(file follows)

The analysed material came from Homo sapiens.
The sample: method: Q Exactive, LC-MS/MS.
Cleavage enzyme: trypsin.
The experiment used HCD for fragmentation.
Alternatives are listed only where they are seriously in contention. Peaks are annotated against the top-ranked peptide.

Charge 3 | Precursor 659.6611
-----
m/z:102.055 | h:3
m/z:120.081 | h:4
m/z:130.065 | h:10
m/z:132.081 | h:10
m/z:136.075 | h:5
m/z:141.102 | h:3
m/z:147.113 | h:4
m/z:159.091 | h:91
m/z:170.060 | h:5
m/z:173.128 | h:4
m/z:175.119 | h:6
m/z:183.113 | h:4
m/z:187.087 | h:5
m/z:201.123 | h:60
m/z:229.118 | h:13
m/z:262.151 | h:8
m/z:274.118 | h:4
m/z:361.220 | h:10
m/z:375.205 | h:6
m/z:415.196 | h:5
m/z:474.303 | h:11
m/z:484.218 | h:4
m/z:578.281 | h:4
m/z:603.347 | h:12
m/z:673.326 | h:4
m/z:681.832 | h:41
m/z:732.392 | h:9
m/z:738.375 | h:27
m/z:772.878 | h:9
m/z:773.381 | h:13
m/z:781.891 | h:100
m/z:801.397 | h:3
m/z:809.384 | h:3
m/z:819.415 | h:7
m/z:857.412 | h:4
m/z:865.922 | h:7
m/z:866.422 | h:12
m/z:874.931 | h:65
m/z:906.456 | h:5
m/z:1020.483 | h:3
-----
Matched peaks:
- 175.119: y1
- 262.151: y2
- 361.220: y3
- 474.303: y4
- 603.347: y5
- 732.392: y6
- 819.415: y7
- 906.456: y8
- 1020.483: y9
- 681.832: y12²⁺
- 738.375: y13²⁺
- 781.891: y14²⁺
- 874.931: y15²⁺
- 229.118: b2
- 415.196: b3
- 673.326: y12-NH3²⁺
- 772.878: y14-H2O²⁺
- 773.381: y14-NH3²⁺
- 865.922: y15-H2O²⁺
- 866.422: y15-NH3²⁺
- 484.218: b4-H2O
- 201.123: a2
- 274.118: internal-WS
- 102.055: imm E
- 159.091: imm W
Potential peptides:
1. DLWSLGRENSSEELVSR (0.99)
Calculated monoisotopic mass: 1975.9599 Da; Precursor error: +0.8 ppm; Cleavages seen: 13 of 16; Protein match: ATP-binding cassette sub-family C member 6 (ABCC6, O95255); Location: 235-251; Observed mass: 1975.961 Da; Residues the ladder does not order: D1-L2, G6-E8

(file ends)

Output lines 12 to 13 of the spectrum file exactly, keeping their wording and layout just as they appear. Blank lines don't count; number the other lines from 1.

m/z:136.075 | h:5
m/z:141.102 | h:3